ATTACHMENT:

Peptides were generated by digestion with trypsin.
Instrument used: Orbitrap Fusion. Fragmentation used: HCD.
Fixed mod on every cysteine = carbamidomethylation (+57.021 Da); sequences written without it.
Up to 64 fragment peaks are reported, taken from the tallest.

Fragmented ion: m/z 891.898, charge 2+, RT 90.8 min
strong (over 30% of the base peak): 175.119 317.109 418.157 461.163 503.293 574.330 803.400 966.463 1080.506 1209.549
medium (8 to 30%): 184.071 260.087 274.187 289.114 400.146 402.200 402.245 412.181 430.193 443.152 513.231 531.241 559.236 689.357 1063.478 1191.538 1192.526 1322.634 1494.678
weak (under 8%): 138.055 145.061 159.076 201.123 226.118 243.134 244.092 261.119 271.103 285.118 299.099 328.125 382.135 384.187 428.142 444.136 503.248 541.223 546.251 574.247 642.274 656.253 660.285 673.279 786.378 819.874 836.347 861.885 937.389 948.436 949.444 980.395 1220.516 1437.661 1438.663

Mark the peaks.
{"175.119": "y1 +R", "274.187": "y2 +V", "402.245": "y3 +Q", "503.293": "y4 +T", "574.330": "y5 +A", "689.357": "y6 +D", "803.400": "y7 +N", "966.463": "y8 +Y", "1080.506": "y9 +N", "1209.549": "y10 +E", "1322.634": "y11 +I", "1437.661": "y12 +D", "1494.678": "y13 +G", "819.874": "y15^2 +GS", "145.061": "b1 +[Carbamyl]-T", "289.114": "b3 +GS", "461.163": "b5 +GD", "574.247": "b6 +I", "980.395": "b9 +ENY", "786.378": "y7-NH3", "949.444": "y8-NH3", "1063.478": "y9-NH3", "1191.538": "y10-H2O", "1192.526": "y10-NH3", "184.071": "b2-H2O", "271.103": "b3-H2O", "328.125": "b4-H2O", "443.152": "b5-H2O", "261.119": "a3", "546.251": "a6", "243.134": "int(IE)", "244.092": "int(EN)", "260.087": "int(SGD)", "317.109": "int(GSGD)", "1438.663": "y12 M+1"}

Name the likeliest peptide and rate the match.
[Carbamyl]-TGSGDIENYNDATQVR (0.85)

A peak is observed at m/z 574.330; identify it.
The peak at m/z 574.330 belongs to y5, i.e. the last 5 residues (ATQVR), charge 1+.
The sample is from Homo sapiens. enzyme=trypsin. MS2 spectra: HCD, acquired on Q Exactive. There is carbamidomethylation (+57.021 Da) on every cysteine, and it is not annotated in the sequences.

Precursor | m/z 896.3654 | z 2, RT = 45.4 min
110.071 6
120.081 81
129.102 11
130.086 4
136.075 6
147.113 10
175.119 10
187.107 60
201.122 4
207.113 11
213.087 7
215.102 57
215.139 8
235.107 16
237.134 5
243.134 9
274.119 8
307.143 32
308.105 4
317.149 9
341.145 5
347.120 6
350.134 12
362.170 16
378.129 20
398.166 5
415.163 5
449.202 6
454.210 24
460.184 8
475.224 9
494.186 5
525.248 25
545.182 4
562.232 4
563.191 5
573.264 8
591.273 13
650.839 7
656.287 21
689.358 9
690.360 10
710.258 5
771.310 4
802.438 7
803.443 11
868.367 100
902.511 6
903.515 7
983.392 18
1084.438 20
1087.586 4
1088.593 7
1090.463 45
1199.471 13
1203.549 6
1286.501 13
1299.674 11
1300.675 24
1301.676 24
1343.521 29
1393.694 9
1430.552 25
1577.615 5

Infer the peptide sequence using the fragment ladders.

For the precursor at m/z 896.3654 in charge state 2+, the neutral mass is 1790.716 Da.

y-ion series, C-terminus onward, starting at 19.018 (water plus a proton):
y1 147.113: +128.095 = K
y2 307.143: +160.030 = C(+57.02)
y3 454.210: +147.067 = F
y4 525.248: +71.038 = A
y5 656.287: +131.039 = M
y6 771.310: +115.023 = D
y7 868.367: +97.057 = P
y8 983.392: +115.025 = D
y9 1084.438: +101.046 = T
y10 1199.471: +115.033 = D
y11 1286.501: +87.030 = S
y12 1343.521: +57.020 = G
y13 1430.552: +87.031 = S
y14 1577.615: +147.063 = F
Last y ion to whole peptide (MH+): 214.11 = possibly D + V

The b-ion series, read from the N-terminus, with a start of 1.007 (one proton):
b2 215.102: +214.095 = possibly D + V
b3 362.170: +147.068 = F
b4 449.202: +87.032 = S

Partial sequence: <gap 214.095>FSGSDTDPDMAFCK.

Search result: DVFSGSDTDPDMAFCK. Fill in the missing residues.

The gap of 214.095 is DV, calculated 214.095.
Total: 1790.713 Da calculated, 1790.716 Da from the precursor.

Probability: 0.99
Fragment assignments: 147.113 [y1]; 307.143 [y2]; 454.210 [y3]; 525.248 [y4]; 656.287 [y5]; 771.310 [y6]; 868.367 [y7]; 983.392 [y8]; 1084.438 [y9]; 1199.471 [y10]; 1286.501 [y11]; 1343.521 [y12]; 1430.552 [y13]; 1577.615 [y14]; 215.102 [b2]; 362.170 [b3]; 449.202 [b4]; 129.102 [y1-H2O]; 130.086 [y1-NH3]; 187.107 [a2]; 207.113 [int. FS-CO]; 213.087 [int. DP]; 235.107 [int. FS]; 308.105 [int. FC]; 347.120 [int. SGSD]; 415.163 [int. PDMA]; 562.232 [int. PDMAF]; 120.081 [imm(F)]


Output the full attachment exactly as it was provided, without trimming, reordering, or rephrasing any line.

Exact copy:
Peptides were generated by digestion with trypsin.
Instrument used: Orbitrap Fusion. Fragmentation used: HCD.
Fixed mod on every cysteine = carbamidomethylation (+57.021 Da); sequences written without it.
Up to 64 fragment peaks are reported, taken from the tallest.

Fragmented ion: m/z 891.898, charge 2+, RT 90.8 min
strong (over 30% of the base peak): 175.119 317.109 418.157 461.163 503.293 574.330 803.400 966.463 1080.506 1209.549
medium (8 to 30%): 184.071 260.087 274.187 289.114 400.146 402.200 402.245 412.181 430.193 443.152 513.231 531.241 559.236 689.357 1063.478 1191.538 1192.526 1322.634 1494.678
weak (under 8%): 138.055 145.061 159.076 201.123 226.118 243.134 244.092 261.119 271.103 285.118 299.099 328.125 382.135 384.187 428.142 444.136 503.248 541.223 546.251 574.247 642.274 656.253 660.285 673.279 786.378 819.874 836.347 861.885 937.389 948.436 949.444 980.395 1220.516 1437.661 1438.663

Mark the peaks.
{"175.119": "y1 +R", "274.187": "y2 +V", "402.245": "y3 +Q", "503.293": "y4 +T", "574.330": "y5 +A", "689.357": "y6 +D", "803.400": "y7 +N", "966.463": "y8 +Y", "1080.506": "y9 +N", "1209.549": "y10 +E", "1322.634": "y11 +I", "1437.661": "y12 +D", "1494.678": "y13 +G", "819.874": "y15^2 +GS", "145.061": "b1 +[Carbamyl]-T", "289.114": "b3 +GS", "461.163": "b5 +GD", "574.247": "b6 +I", "980.395": "b9 +ENY", "786.378": "y7-NH3", "949.444": "y8-NH3", "1063.478": "y9-NH3", "1191.538": "y10-H2O", "1192.526": "y10-NH3", "184.071": "b2-H2O", "271.103": "b3-H2O", "328.125": "b4-H2O", "443.152": "b5-H2O", "261.119": "a3", "546.251": "a6", "243.134": "int(IE)", "244.092": "int(EN)", "260.087": "int(SGD)", "317.109": "int(GSGD)", "1438.663": "y12 M+1"}

Name the likeliest peptide and rate the match.
[Carbamyl]-TGSGDIENYNDATQVR (0.85)

A peak is observed at m/z 574.330; identify it.
The peak at m/z 574.330 belongs to y5, i.e. the last 5 residues (ATQVR), charge 1+.
The sample is from Homo sapiens. enzyme=trypsin. MS2 spectra: HCD, acquired on Q Exactive. There is carbamidomethylation (+57.021 Da) on every cysteine, and it is not annotated in the sequences.

Precursor | m/z 896.3654 | z 2, RT = 45.4 min
110.071 6
120.081 81
129.102 11
130.086 4
136.075 6
147.113 10
175.119 10
187.107 60
201.122 4
207.113 11
213.087 7
215.102 57
215.139 8
235.107 16
237.134 5
243.134 9
274.119 8
307.143 32
308.105 4
317.149 9
341.145 5
347.120 6
350.134 12
362.170 16
378.129 20
398.166 5
415.163 5
449.202 6
454.210 24
460.184 8
475.224 9
494.186 5
525.248 25
545.182 4
562.232 4
563.191 5
573.264 8
591.273 13
650.839 7
656.287 21
689.358 9
690.360 10
710.258 5
771.310 4
802.438 7
803.443 11
868.367 100
902.511 6
903.515 7
983.392 18
1084.438 20
1087.586 4
1088.593 7
1090.463 45
1199.471 13
1203.549 6
1286.501 13
1299.674 11
1300.675 24
1301.676 24
1343.521 29
1393.694 9
1430.552 25
1577.615 5

Infer the peptide sequence using the fragment ladders.

For the precursor at m/z 896.3654 in charge state 2+, the neutral mass is 1790.716 Da.

y-ion series, C-terminus onward, starting at 19.018 (water plus a proton):
y1 147.113: +128.095 = K
y2 307.143: +160.030 = C(+57.02)
y3 454.210: +147.067 = F
y4 525.248: +71.038 = A
y5 656.287: +131.039 = M
y6 771.310: +115.023 = D
y7 868.367: +97.057 = P
y8 983.392: +115.025 = D
y9 1084.438: +101.046 = T
y10 1199.471: +115.033 = D
y11 1286.501: +87.030 = S
y12 1343.521: +57.020 = G
y13 1430.552: +87.031 = S
y14 1577.615: +147.063 = F
Last y ion to whole peptide (MH+): 214.11 = possibly D + V

The b-ion series, read from the N-terminus, with a start of 1.007 (one proton):
b2 215.102: +214.095 = possibly D + V
b3 362.170: +147.068 = F
b4 449.202: +87.032 = S

Partial sequence: <gap 214.095>FSGSDTDPDMAFCK.

Search result: DVFSGSDTDPDMAFCK. Fill in the missing residues.

The gap of 214.095 is DV, calculated 214.095.
Total: 1790.713 Da calculated, 1790.716 Da from the precursor.

Probability: 0.99
Fragment assignments: 147.113 [y1]; 307.143 [y2]; 454.210 [y3]; 525.248 [y4]; 656.287 [y5]; 771.310 [y6]; 868.367 [y7]; 983.392 [y8]; 1084.438 [y9]; 1199.471 [y10]; 1286.501 [y11]; 1343.521 [y12]; 1430.552 [y13]; 1577.615 [y14]; 215.102 [b2]; 362.170 [b3]; 449.202 [b4]; 129.102 [y1-H2O]; 130.086 [y1-NH3]; 187.107 [a2]; 207.113 [int. FS-CO]; 213.087 [int. DP]; 235.107 [int. FS]; 308.105 [int. FC]; 347.120 [int. SGSD]; 415.163 [int. PDMA]; 562.232 [int. PDMAF]; 120.081 [imm(F)]